Caritas (Ponzi scheme)

From Wikipedia, the free encyclopedia
Jump to navigation Jump to search

Caritas was a Ponzi scheme in Romania that was active between April 1992 and August 1994. It attracted millions of depositors from all over the country, who invested more than a trillion old lei (between US$1 billion and $5 billion) before it finally went bankrupt on 14 August 1994, having a debt of US$450 million ($761 million in current terms).


The Caritas company, which organized the scheme, was founded by Ioan Stoica in April 1992 in Brașov as a limited liability company with just 100,000 lei (US$500, or $893 in current terms) in capital. Caritas moved to Cluj-Napoca two months later. The deposits were initially small (2,000–10,000 lei), but later, the minimum initial deposit was 20,000 lei, while the maximum was 160,000 lei. At the beginning, only residents of Cluj were allowed to make a deposit, but starting summer 1993, all Romanian citizens were allowed to participate.[1]

It labeled itself a "mutual-aid game" (hence the name "Caritas", meaning charity in Latin) which had the purpose of helping impoverished Romanians during the transition to capitalism and promised eight times the money invested in six months.[1]

Caritas prospered with the help of the connection it had with the nationalist Romanian National Unity Party (PUNR) and the mayor of Cluj-Napoca, Gheorghe Funar, who welcomed this scheme and even helped it build credibility by renting them space in the Cluj town hall, appearing with Stoica in public and on television, and defending Caritas from attacks.[2] Funar paid for space in the local newspaper to publish a list of the "winners" who would see their money multiply eightfold; the list was 44 pages per day less than a month before the scheme collapsed.[3]


The size of the scheme is under debate. Estimates vary between two and eight million depositors. The number most commonly quoted in the Romanian newspapers is four million, while the international newspapers tended to estimate their number to two or three million. In Autumn 1993, the list of names to be paid on a certain day as published in a Transylvanian newspaper included 22,000 names, which suggests that there were 660,000 depositors at one time.[4]

Dan Pascariu, a banker and the chairman of Bancorex, estimated that between 35% and 50% of Romanian households were involved in the scheme. Mugur Isărescu, the president of the National Bank of Romania, estimated that it held a third of Romania's banknotes at one point.[5]

An estimate of Romanian newspaper România Liberă gives the amount of money involved as 1.4 trillion lei or about 20% of the 1993 expenditures of the Romanian government of 6.6 trillion.[5] The New York Times estimated the scheme attracted between $1 billion and $5 billion.[3]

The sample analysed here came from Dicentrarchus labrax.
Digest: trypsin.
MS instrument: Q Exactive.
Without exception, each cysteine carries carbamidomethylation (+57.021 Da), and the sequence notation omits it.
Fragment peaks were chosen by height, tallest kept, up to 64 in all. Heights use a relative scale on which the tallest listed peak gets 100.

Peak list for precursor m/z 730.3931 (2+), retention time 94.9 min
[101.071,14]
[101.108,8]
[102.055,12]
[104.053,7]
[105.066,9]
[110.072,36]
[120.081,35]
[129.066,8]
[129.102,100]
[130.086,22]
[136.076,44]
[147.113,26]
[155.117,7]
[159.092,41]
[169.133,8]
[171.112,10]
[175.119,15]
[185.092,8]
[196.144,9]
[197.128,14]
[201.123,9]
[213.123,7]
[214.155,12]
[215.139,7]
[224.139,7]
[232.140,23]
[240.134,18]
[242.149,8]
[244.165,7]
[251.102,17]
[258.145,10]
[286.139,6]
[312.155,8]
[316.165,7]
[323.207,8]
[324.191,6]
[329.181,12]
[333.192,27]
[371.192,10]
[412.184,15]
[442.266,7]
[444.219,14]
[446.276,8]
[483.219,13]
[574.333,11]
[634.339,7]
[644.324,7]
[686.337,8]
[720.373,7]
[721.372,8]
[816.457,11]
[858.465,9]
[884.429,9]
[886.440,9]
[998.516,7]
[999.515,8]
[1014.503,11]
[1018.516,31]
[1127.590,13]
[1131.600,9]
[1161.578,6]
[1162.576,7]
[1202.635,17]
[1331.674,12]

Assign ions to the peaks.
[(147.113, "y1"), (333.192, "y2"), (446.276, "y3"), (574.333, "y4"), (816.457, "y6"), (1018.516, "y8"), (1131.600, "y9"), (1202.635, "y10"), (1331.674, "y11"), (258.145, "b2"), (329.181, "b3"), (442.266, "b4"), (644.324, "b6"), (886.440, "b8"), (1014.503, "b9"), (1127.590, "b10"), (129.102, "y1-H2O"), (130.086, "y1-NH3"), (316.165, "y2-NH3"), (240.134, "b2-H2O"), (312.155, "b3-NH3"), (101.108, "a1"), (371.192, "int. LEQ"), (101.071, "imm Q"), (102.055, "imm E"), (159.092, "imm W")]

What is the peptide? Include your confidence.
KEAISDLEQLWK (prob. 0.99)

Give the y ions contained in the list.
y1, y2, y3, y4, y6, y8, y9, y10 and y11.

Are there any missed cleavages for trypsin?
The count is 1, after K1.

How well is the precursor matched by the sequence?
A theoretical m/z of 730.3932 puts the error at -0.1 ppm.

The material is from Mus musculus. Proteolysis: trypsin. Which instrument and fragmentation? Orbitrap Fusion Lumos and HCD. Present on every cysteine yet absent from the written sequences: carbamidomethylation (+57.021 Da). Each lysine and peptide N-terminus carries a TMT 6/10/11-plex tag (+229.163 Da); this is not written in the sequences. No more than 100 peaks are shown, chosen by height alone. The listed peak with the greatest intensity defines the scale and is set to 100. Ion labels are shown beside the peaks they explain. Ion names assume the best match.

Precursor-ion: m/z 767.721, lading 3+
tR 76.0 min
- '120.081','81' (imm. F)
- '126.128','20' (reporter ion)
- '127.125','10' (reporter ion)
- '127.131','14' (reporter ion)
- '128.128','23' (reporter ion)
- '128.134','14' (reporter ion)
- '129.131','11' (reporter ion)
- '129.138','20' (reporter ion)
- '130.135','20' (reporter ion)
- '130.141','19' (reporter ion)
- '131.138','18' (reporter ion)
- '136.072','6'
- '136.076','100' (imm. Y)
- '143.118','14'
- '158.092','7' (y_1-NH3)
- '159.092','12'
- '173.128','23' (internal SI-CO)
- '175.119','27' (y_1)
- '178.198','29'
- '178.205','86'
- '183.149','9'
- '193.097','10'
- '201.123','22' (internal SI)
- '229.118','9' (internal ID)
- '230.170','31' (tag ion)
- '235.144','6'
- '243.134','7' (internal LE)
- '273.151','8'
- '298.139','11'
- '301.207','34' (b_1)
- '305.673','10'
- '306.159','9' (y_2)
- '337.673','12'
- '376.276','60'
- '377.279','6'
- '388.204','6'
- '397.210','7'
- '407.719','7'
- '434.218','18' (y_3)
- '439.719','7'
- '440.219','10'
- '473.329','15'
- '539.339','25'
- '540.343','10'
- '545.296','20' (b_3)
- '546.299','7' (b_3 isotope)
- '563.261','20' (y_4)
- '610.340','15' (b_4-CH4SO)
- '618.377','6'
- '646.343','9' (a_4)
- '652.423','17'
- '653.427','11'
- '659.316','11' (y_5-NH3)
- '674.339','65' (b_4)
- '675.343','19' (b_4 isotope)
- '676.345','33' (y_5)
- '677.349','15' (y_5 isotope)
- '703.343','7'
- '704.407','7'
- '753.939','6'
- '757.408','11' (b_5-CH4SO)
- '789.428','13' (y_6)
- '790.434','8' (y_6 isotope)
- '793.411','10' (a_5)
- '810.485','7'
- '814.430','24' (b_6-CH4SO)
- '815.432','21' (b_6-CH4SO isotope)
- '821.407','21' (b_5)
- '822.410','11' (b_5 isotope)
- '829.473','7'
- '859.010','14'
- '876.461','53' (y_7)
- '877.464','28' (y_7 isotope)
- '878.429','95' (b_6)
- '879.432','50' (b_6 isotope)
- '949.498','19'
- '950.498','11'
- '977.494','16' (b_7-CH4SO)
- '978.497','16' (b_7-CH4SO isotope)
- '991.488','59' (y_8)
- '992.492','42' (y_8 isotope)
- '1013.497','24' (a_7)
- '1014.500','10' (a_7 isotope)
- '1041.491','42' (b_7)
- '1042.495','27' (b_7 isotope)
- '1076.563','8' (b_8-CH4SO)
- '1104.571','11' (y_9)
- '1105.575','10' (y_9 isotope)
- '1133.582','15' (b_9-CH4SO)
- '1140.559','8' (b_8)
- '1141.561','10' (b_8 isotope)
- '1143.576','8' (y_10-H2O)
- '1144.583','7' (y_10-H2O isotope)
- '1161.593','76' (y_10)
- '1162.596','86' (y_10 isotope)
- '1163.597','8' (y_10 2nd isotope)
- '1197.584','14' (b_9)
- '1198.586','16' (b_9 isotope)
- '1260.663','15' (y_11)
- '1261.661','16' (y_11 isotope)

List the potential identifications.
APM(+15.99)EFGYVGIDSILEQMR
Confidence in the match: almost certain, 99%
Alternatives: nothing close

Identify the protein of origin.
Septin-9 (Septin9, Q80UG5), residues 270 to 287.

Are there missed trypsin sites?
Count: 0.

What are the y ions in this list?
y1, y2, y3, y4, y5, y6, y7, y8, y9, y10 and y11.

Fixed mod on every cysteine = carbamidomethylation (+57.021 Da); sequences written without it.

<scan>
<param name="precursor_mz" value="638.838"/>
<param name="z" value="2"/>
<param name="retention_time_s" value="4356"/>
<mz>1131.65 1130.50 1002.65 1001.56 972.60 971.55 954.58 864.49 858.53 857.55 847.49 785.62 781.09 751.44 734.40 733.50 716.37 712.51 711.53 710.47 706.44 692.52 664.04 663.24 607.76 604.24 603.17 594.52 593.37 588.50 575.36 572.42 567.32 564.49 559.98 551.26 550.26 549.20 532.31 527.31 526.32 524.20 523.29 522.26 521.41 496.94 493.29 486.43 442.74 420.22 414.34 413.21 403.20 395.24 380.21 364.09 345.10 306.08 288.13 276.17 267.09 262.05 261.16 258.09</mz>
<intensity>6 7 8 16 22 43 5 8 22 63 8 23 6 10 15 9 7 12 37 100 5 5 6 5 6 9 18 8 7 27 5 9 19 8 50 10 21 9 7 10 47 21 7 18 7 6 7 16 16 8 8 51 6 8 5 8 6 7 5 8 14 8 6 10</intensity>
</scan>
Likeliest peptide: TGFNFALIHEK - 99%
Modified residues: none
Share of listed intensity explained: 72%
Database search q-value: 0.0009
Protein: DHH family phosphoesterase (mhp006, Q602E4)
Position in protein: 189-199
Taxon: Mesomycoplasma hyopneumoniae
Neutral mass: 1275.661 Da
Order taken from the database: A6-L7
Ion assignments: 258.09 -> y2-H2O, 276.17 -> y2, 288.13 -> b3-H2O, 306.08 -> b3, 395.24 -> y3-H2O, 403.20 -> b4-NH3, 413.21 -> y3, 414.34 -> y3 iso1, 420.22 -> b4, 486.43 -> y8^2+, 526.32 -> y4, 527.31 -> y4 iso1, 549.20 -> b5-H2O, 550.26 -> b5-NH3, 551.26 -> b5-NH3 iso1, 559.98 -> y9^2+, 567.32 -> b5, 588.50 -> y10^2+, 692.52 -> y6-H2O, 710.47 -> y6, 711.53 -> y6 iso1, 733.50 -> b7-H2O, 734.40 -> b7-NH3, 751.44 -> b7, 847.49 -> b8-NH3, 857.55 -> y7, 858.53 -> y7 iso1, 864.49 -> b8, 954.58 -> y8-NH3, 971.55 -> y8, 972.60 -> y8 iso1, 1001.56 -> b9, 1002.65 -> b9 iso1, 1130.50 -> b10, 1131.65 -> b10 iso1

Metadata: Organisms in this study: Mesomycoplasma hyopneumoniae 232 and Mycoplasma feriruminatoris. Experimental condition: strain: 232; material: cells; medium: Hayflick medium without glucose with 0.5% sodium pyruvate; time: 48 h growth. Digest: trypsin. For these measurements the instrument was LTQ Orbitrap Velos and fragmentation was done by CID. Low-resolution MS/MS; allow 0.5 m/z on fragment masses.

The Romanian government banned pyramid schemes only after Caritas went bankrupt. The government received warnings about the scheme from several sources, included the Romanian Intelligence Service, which wrote a report in early 1993 (leaked to the press) and from Daniel Dăianu, the chief economist at the National Bank, who called it a fraud.[3]

As president Ion Iliescu commented on the issue, the main reason why the government allowed the game to go on was the fear of being ousted by riots and protests,[6] or being afraid that such a measure would make it more unpopular.[3]

The first signs of the downfall were in autumn 1993, when several western newspapers ran articles on Caritas predicting its failure. At the same time, more and more Romanian newspapers published stories on it. In a press conference in September 1993, president Iliescu predicted its demise, noting that anyone with an elementary education could predict that anything which gives eightfold returns in three months cannot last.[7]

There were discussions in parliament on banning such schemes. The state-controlled Romanian Television ran a negative report on Caritas, which indicated that it might have problems with the state.[7]

After this, the operations stopped for two days, initially explained as a computer error. Stoica tried to show that everything was fine by opening a large supermarket in Cluj-Napoca. Although Caritas opened new branches in more cities, it failed to gather enough money to continue its activity and it was not able to pay back money for those who deposited after July 5.[7]

In February 1994, Stoica claimed Caritas was not dead, just reorganizing itself. Soon it again announced a temporary cessation of activities, blaming the government. Stoica announced the termination of activities on May 19, 1994, saying his staff was trying to find a way to return the money to some of the depositors.[7]

Stoica was sentenced in 1995 by the Cluj Courthouse to seven years in prison for fraud, but he appealed and it was reduced to two years; then he went on to the Supreme Court of Justice and the sentence was reduced to one and a half years. He has been free since June 14, 1996. The trials between the depositors and the Caritas company were still under way as of 2004.[citation needed]


  1. ^ a b Verdery, p.627
  2. ^ Verdery, p.654; 659
  3. ^ a b c d Perlez, Jane (1993-11-13). "Pyramid Scheme a Trap for Many Romanians". The New York Times. Retrieved 2010-04-23.
  4. ^ Verdery, p.629
  5. ^ a b Verdery, p.630
  6. ^ Verdery, p.659
  7. ^ a b c d Verdery, p.633